Creating a corporate branding
This week I had the pleasure of listening to Paul Chapman at the London TUG and he spoke about how, in a previous role, he pioneered the creation of corporate branding at EasyJet; creating style and analytical guidance for his analysts that supported the development of a common look and feel to all of the workbooks they created.
At the same time I also had a great email conversation with Rafi Zelikowsky from Tableau about her forthcoming TC17 session 'Designing for adoption: Implementing a corporate standard'. She is sharing advice on how to create a unified look and theme across dashboards in Tableau Desktop and Server, something I am particularly passionate about.
When I implemented Tableau Server at Southern Health some of the best advice I received related to the risks of analysts creating 101 different designs to their Tableau workbooks and how this can undermine consistency and have a negative impact on an end user's experience of interacting with multiple Tableau workbooks when they all look differently.
For me corporate branding isn't just about creating a common look; it is also about increasing an end user's confidence in their use of your workbooks. By ensuring workbooks have a common design you allow an end user to become familiar with how a workbook is designed and as such they quickly become comfortable in how to use them, and comfort quickly can lead to confidence. Paul Chapman said this best in his London TUG and forthcoming TC17 presentation when he described it as, and I apologise for probably misquoting, people learn through muscle repetition. By ensuring your published workbooks have a common look and feel, for example your filters in a common place, or a common colour palette, an end user can become familiar and as such confident in your Tableau published content, because they are repeating the same tasks every time.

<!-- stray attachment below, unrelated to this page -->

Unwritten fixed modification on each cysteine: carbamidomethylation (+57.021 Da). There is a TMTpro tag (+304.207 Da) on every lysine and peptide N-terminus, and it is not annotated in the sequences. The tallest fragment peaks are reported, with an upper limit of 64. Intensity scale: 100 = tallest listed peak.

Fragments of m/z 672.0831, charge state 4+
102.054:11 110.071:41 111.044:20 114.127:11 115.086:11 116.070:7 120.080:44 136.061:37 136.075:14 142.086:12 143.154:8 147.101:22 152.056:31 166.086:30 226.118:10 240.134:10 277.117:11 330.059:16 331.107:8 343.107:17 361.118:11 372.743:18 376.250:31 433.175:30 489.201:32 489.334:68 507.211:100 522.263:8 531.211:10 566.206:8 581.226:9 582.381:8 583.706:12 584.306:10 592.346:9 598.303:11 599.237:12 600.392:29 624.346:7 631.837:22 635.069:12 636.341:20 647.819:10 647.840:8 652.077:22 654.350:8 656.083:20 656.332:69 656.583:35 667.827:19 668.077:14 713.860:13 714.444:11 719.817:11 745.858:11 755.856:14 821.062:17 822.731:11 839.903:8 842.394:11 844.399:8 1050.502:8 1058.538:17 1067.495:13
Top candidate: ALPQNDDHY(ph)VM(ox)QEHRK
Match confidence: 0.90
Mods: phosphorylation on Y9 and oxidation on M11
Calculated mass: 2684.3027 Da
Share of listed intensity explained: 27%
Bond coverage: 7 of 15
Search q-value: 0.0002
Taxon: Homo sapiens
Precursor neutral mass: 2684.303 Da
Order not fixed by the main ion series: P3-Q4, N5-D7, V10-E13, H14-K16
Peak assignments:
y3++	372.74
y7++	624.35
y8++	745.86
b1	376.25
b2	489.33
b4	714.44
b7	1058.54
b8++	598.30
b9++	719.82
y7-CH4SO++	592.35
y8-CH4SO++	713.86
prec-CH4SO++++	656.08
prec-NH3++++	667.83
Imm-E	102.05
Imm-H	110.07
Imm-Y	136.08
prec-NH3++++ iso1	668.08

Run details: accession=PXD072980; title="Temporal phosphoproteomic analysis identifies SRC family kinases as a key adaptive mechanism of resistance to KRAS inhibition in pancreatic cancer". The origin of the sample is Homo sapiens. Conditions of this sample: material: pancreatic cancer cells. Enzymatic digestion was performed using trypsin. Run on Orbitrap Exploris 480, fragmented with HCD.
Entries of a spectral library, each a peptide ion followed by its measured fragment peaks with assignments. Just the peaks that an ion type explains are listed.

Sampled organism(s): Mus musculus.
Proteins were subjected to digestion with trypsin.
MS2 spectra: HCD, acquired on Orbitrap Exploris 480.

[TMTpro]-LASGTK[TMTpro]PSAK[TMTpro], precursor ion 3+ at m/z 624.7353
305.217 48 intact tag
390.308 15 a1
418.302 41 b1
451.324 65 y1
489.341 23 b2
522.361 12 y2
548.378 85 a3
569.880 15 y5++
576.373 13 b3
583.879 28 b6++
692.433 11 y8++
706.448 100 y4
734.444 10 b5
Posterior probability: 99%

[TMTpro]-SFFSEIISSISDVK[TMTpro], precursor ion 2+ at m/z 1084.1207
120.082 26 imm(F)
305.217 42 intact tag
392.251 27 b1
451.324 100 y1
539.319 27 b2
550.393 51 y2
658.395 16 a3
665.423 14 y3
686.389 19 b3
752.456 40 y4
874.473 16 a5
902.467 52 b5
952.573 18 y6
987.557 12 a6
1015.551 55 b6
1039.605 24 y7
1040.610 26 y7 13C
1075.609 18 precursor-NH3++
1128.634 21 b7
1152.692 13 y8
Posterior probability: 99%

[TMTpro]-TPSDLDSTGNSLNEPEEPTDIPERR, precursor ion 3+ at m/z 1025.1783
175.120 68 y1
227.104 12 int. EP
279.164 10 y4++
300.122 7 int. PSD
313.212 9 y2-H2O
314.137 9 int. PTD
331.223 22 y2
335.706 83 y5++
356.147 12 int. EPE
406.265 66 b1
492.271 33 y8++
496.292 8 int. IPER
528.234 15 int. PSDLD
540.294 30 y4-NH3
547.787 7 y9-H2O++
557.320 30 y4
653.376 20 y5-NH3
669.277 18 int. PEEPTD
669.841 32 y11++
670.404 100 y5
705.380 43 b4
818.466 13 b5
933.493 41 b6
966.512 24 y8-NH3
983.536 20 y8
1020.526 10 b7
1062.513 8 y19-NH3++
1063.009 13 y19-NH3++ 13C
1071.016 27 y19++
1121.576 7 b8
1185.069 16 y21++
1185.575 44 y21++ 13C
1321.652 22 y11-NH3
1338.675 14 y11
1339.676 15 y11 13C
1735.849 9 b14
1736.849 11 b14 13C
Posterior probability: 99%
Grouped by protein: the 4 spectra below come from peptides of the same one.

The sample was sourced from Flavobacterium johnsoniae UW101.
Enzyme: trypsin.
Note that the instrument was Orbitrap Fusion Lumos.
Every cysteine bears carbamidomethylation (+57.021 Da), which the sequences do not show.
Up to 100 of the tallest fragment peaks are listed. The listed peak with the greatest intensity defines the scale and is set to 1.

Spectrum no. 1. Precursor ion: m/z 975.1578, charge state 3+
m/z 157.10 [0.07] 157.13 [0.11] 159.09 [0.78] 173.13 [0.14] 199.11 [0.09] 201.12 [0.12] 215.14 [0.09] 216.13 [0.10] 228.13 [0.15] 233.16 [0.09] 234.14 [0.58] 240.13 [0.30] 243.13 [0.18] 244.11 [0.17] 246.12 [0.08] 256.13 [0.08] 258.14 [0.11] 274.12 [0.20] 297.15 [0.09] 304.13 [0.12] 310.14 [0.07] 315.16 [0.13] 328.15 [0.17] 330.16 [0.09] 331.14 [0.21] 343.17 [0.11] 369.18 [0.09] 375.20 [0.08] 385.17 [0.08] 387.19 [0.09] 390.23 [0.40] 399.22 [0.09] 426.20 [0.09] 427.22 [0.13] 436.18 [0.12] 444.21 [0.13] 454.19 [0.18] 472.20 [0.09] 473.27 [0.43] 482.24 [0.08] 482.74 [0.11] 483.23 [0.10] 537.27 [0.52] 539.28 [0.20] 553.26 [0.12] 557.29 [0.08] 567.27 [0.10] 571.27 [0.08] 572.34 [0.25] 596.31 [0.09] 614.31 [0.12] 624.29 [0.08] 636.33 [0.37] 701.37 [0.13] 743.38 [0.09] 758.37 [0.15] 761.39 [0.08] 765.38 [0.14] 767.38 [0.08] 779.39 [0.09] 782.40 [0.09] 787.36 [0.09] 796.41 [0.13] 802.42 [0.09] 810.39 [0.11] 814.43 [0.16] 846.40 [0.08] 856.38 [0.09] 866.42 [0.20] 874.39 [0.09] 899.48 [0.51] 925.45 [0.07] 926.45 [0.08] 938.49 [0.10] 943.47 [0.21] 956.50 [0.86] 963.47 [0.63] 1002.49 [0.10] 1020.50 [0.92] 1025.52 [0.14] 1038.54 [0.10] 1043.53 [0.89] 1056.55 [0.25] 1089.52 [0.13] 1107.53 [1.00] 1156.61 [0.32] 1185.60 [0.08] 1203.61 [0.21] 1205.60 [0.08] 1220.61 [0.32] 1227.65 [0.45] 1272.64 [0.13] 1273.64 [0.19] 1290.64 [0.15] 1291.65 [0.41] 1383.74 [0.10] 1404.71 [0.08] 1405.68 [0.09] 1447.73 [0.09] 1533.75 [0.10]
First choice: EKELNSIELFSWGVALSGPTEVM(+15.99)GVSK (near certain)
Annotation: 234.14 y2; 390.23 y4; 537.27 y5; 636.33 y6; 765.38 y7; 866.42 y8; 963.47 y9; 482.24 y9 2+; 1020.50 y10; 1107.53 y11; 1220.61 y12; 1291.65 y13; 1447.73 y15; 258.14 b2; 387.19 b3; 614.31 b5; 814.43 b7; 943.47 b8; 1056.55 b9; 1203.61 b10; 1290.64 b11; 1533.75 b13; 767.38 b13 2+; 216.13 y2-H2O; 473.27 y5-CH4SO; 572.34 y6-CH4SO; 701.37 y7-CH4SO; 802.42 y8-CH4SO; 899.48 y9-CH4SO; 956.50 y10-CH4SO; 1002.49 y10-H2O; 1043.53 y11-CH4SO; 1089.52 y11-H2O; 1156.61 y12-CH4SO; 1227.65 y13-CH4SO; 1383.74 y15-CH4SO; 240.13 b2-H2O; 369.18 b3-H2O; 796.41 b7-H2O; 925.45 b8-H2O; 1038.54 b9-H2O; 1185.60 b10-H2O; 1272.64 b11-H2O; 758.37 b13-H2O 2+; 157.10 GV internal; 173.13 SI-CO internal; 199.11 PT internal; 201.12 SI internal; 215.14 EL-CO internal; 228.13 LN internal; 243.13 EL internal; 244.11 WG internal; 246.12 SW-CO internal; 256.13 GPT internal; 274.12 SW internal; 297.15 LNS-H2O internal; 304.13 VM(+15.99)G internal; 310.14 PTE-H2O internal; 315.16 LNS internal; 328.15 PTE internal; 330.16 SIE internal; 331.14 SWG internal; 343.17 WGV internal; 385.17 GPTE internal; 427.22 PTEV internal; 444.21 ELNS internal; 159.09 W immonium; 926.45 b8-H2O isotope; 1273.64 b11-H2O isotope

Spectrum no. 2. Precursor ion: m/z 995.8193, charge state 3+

Inspired by Paul's presentation and my conversation with Rafi I wanted to share with people the style guidance that I have created for my own organisation; it isn't on the same level as Paul's cutting edge approach when he was at EasyJet but it has helped implement a corporate branding within our Tableau environment (consisting of 20 Desktop licenses and an 8 core Server license). 2 years since first going live with Server, we now have over 250 workbooks and one of the common pieces of positive feedback we receive is that they all look professional and consistent and users appreciate this when interacting with so many workbooks.
I have uploaded our internal Tableau style guidance to the Documents section of my blog; if you wanted to take a copy and amend it for use in your own organisation you are most welcome to do so.
If this is a subject matter that is of interest to you and you are going to TC17 in Las Vegas I would strongly recommend attending the individual sessions that Paul and Rafi are presenting, the links are below: